An awning company that took deposits for work it never finished filed for bankruptcy, and some clients will have to watch the process to see whether they will get their money back.
Thermo-Press Corp, which is a shell for Norvell Awning, filed for Chapter 7 bankruptcy July 10. The company had a total debt load of $1,025,803.26. Norvell’s 46 creditors run from bank loans to back rent, the power company, the phone company and at least a dozen customers who paid for work to be done.
Bill Caldwell, manager at the Three Chopt Recreation Club, waited and waited for the three pool-side shelters he ordered from Norvell Awning, for which he paid a $2,842 deposit.
“Then we saw on the television about all the trouble other people had been having, so we called and eventually found out that the company had filed for bankruptcy,” Caldwell said.
In May, NBC 12 ran a story about Norvell Awning, which had been around for more than 100 years. The company had been receiving a string of complaints from clients who paid for awnings for businesses or residences that were never completed.
“We eventually did get the shelters directly from the supplier,” Caldwell said. “All the parts are sitting here. We put a 50 percent deposit in on these things with Norvell, so we ended up paying for them one and a half times.
“I guess the lesson is, be careful about paying for anything up front.”
The filing also showed that Thermo-Press Corp. owed the IRS $307,000 in back taxes.
The company’s troubles began about two years ago when Richard S. Reynolds IV purchased Thermo-Press Corp from John Watkins, who had owned the company for 15 years. Although he released control of the company and signed a two-year no-compete contract, he is still listed as a creditor to the tune of $261,000, which may suggest that he was never was paid in full for his company.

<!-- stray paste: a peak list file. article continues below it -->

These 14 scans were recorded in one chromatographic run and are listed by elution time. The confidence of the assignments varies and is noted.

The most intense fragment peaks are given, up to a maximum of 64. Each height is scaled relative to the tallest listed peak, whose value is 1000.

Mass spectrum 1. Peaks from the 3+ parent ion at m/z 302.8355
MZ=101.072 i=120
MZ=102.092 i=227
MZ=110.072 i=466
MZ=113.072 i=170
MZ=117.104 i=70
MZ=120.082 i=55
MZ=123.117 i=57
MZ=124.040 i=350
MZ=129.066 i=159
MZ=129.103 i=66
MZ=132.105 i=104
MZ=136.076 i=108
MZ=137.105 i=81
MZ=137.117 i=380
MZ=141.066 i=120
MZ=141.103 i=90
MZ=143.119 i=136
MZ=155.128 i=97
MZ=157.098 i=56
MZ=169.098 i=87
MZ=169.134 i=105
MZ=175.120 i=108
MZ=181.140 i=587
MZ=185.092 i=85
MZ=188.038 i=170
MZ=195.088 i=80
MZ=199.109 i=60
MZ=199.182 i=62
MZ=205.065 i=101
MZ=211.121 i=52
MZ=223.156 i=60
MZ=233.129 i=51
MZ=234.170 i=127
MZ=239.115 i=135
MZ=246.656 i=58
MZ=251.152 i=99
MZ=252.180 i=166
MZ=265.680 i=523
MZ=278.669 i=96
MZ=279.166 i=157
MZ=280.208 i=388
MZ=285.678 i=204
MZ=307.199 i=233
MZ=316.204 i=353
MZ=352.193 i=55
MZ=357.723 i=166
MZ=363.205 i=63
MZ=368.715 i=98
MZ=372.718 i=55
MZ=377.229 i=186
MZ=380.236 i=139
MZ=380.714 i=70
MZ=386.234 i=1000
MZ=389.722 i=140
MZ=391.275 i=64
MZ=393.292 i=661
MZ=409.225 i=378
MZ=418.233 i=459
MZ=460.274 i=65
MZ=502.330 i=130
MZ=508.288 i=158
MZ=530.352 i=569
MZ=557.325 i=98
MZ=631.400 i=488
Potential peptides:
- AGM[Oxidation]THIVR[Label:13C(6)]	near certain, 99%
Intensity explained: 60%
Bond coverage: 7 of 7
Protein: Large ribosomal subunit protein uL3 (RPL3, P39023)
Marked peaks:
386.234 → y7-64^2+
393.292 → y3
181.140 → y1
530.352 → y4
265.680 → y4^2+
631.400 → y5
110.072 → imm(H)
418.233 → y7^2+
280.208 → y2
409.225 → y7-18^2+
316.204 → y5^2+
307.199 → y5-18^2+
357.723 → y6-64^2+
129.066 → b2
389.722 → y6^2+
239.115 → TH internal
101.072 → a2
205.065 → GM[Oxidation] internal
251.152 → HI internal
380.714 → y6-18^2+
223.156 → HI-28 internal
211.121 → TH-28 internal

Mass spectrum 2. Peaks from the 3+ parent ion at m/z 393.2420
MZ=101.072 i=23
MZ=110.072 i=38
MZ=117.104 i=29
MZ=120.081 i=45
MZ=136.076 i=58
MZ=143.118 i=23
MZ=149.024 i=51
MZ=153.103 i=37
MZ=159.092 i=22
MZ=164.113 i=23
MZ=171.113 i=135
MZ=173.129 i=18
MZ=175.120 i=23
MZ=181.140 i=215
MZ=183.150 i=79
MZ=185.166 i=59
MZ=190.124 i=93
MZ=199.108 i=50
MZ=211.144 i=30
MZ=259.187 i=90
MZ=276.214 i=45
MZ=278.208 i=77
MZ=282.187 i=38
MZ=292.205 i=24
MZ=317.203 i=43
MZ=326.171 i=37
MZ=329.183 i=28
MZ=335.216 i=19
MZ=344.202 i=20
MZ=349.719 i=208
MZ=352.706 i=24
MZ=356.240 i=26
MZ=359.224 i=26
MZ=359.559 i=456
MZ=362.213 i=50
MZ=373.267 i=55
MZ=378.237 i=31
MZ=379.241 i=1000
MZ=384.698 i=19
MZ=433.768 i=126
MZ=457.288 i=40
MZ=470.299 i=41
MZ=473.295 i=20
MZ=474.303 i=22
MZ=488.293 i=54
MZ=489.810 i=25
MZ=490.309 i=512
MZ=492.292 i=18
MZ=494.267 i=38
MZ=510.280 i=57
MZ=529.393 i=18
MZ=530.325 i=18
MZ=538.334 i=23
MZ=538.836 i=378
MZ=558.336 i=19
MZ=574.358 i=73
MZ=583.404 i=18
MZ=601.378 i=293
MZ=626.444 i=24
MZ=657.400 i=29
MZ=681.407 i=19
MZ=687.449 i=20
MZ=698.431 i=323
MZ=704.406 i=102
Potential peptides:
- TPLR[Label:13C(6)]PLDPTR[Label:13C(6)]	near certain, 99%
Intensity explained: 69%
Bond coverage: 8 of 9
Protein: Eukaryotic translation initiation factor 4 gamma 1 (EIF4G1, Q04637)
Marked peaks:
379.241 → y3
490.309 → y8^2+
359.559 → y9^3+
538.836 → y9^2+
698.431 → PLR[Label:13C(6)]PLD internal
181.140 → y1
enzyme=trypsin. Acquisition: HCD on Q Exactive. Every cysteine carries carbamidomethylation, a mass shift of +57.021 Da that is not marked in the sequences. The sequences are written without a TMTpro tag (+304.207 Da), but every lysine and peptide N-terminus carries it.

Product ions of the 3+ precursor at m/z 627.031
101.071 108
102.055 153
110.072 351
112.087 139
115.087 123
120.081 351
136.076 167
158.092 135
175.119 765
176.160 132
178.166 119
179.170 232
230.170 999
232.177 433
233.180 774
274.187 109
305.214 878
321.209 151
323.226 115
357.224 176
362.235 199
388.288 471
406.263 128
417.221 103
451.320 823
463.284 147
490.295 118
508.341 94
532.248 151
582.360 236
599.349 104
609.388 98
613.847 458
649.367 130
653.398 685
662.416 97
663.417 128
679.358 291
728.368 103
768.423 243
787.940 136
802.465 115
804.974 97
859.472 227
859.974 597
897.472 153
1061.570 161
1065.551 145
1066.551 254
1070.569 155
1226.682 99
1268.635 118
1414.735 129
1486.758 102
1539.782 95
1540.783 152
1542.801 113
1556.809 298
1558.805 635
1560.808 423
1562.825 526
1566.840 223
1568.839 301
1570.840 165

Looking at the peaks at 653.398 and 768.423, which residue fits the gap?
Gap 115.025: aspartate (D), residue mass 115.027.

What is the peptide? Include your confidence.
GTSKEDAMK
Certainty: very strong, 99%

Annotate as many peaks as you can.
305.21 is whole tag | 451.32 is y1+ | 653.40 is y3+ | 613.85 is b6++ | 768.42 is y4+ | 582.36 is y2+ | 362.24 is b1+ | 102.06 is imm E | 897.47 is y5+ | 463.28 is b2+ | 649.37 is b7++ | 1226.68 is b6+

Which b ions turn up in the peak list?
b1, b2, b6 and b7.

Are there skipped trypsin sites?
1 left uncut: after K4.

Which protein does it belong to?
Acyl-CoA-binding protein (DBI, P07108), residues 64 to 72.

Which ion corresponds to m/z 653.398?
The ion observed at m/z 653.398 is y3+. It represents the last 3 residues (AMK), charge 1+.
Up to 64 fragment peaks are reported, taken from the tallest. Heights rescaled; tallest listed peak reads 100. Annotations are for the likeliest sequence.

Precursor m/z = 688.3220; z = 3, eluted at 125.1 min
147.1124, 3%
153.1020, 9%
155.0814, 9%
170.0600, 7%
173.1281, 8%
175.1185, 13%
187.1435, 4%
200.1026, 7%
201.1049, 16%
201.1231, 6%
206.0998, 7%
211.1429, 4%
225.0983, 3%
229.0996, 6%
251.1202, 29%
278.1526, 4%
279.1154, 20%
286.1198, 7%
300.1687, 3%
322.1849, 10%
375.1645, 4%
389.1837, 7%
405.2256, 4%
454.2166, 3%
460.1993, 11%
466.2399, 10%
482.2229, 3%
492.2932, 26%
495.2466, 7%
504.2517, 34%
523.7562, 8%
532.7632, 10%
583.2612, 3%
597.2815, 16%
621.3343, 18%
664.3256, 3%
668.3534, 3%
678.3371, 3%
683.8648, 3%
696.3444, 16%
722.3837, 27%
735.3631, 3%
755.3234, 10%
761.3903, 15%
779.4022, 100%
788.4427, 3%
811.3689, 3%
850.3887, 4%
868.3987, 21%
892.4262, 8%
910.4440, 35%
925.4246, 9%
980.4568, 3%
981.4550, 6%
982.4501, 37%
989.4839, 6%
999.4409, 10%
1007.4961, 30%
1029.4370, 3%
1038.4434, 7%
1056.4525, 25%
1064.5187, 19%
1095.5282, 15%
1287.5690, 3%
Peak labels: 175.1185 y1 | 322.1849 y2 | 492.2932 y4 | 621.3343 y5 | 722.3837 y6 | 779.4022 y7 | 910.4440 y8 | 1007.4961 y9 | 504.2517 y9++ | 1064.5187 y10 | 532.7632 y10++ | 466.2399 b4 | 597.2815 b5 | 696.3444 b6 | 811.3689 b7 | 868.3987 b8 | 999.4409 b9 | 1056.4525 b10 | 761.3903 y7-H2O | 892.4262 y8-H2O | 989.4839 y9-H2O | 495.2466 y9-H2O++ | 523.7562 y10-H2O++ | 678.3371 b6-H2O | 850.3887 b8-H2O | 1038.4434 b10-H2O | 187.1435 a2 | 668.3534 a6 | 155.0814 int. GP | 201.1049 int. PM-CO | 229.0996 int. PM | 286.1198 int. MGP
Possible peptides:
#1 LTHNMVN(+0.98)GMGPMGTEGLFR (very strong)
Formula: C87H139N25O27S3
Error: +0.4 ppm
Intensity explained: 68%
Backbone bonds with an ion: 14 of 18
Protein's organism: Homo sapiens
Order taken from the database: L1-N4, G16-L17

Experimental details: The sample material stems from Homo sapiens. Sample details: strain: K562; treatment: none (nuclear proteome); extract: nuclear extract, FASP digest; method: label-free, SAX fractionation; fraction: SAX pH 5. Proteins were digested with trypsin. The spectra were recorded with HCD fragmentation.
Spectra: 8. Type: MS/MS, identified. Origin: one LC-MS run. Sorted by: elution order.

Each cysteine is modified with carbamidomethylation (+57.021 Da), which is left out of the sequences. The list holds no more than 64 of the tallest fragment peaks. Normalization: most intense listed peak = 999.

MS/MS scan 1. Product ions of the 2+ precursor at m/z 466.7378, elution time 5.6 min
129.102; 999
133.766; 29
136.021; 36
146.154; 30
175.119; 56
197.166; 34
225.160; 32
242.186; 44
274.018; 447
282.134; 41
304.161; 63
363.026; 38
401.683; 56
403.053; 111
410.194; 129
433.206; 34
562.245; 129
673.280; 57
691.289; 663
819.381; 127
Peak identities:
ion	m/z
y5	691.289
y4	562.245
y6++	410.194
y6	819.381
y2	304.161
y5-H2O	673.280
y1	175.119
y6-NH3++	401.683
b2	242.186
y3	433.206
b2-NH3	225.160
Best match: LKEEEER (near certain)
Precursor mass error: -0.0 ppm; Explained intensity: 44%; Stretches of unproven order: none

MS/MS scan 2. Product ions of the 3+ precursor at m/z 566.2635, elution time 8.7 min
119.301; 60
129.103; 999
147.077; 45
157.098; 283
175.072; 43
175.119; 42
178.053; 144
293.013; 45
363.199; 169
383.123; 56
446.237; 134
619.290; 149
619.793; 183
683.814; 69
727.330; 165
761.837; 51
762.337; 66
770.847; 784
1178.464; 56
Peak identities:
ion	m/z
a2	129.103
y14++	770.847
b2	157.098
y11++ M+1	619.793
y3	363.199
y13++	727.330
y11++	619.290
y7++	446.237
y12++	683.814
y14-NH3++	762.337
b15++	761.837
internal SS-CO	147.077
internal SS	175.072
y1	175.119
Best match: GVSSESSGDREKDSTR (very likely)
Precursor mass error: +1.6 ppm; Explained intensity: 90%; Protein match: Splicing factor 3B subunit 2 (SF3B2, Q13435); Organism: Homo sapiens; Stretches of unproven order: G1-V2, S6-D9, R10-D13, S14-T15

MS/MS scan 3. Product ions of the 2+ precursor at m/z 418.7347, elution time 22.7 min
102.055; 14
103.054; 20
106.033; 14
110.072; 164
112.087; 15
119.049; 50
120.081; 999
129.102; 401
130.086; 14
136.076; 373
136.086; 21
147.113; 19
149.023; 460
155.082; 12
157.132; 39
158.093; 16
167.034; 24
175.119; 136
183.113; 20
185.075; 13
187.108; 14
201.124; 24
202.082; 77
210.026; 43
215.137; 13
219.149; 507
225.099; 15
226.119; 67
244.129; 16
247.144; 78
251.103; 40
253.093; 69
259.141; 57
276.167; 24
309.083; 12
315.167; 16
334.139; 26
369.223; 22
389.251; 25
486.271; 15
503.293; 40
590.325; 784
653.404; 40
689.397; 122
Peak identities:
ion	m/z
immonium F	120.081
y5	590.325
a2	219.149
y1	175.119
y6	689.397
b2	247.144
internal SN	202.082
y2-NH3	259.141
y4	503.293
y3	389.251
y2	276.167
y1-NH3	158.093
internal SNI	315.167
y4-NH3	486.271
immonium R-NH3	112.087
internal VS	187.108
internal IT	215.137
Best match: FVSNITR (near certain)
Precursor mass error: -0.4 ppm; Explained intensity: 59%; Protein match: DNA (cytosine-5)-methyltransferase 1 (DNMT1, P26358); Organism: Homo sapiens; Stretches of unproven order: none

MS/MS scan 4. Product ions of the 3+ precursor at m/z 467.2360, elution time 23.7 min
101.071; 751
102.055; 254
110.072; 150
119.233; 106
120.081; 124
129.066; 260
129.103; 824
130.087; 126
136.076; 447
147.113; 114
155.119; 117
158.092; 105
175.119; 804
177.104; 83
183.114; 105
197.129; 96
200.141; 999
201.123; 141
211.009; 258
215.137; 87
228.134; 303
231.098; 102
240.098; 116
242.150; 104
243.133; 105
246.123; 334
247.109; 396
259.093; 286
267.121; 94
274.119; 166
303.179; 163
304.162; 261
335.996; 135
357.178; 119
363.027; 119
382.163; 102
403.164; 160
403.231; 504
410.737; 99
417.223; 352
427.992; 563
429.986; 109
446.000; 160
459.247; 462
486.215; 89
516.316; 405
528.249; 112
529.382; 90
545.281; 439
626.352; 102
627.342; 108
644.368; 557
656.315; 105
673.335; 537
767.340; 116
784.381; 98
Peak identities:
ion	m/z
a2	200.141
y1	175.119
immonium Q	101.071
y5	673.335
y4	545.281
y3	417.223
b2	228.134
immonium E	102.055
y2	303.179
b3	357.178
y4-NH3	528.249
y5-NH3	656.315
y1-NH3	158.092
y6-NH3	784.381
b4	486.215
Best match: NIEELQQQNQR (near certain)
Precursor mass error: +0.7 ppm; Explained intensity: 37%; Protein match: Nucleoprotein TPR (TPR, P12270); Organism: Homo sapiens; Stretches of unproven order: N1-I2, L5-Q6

Watkins said he wouldn’t comment because litigation is ongoing.
Reynolds, a member of the same Reynolds family that founded the metal company, would not return phone calls, and his lawyer from the firm Hirschler Fleischer said that neither he nor his client would answer questions from the press.
Reynolds is also listed as a creditor in the filing for his $399,000 investment. But how much of that money will be returned to Reynolds and his other creditors is unclear.
Several customers who asked that their names not be used because litigation is ongoing said that Norvell has no real assets to sell. The filing listed total assets as $148,390.50
One person who has benefited from Norvell’s bankruptcy has been Bill McSpadden, chief executive of Capitol Awning.
“The economy still sucks, but we’re doing better than we ever have,” he said. “Norvell was our biggest competitor, and now that they are bankrupt. This summer has been best one yet.”
McSpadden said that he has seen a lot of businesses from disaffected Norvell customers and residential customers, but that businesses haven’t been spending any money on awnings.
Bill Caldwell said he is just going to wait and see about whether or not he gets his money back, but he doubts he’ll ever see that $2,842 again.
The biggest creditors are:
The IRS – $307,000: 941 taxes for third quarter 2006 through first quarter 2009
John H Watkins – $261,000: From the buyout
BB&T – $180,276: Loan
Wachovia – $56,116: Loan
Hudgins Enterprises – $24,500: Past due rent
Phoenix Corp. – $24,150: Work not completed
Leipertz Construction – $10,500 – Work not completed
Moore Sign Company – $4,340 – Work not completed
Mercer Trigiani – $3,347 – reason not cited
Three Chopt Recreation – $2,842 – Work not completed
David Larter is a BizSense reporter. Please send news tips to [email protected]